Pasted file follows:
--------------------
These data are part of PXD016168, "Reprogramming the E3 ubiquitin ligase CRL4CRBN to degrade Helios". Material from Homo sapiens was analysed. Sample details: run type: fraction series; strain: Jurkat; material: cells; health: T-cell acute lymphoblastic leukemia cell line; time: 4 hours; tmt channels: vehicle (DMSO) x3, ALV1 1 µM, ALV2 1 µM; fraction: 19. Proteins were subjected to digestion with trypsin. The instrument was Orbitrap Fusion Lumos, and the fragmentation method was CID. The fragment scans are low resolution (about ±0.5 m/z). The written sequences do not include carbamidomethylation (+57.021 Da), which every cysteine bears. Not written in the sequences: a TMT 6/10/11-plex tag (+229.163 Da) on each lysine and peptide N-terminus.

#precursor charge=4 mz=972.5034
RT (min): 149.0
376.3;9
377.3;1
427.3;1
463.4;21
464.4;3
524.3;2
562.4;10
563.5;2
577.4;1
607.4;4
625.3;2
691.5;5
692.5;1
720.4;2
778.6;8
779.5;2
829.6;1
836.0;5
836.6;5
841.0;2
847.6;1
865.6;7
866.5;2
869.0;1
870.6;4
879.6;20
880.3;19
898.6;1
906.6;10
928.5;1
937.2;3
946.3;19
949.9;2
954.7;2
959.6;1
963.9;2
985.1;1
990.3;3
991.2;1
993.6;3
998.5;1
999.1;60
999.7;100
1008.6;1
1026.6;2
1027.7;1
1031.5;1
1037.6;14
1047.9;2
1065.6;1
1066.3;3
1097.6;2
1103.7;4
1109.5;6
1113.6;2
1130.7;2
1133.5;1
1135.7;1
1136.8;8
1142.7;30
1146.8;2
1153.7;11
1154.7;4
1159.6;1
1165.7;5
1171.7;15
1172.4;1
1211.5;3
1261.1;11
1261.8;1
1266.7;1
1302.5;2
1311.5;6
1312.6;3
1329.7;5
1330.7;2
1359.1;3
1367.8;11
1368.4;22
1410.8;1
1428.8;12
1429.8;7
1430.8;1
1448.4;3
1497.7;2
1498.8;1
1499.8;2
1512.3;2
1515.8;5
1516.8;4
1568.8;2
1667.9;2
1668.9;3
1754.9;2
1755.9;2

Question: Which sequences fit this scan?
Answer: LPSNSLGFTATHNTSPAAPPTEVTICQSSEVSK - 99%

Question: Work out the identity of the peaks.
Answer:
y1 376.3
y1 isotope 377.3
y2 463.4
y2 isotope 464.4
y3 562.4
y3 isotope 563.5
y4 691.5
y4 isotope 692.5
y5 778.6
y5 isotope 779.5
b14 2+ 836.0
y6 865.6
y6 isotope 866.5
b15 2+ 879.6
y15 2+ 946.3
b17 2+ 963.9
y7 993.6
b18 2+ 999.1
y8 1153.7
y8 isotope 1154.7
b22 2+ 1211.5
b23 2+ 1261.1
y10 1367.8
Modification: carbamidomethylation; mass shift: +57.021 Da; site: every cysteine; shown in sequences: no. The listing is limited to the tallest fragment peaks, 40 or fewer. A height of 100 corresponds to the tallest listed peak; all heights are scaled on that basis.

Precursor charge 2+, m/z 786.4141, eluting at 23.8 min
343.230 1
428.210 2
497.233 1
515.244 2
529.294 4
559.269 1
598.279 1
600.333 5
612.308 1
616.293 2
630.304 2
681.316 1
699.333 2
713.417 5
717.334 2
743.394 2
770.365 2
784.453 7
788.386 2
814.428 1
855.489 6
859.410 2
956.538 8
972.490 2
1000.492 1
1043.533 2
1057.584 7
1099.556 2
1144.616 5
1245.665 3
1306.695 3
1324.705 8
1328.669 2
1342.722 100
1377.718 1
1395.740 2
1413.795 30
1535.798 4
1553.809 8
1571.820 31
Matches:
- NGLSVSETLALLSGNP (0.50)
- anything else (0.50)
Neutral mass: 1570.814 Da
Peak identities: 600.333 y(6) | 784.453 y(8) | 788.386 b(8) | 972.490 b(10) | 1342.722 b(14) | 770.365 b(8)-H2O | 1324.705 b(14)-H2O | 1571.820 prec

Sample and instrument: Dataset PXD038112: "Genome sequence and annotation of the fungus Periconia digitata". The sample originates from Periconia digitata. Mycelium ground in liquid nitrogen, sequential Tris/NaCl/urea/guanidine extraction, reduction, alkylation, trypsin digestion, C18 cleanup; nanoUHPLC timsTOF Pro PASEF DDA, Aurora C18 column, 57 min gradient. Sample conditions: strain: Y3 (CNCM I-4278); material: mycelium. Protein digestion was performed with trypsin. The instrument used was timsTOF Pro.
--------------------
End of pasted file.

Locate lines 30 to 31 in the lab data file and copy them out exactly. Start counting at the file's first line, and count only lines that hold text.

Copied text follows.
880.3;19
898.6;1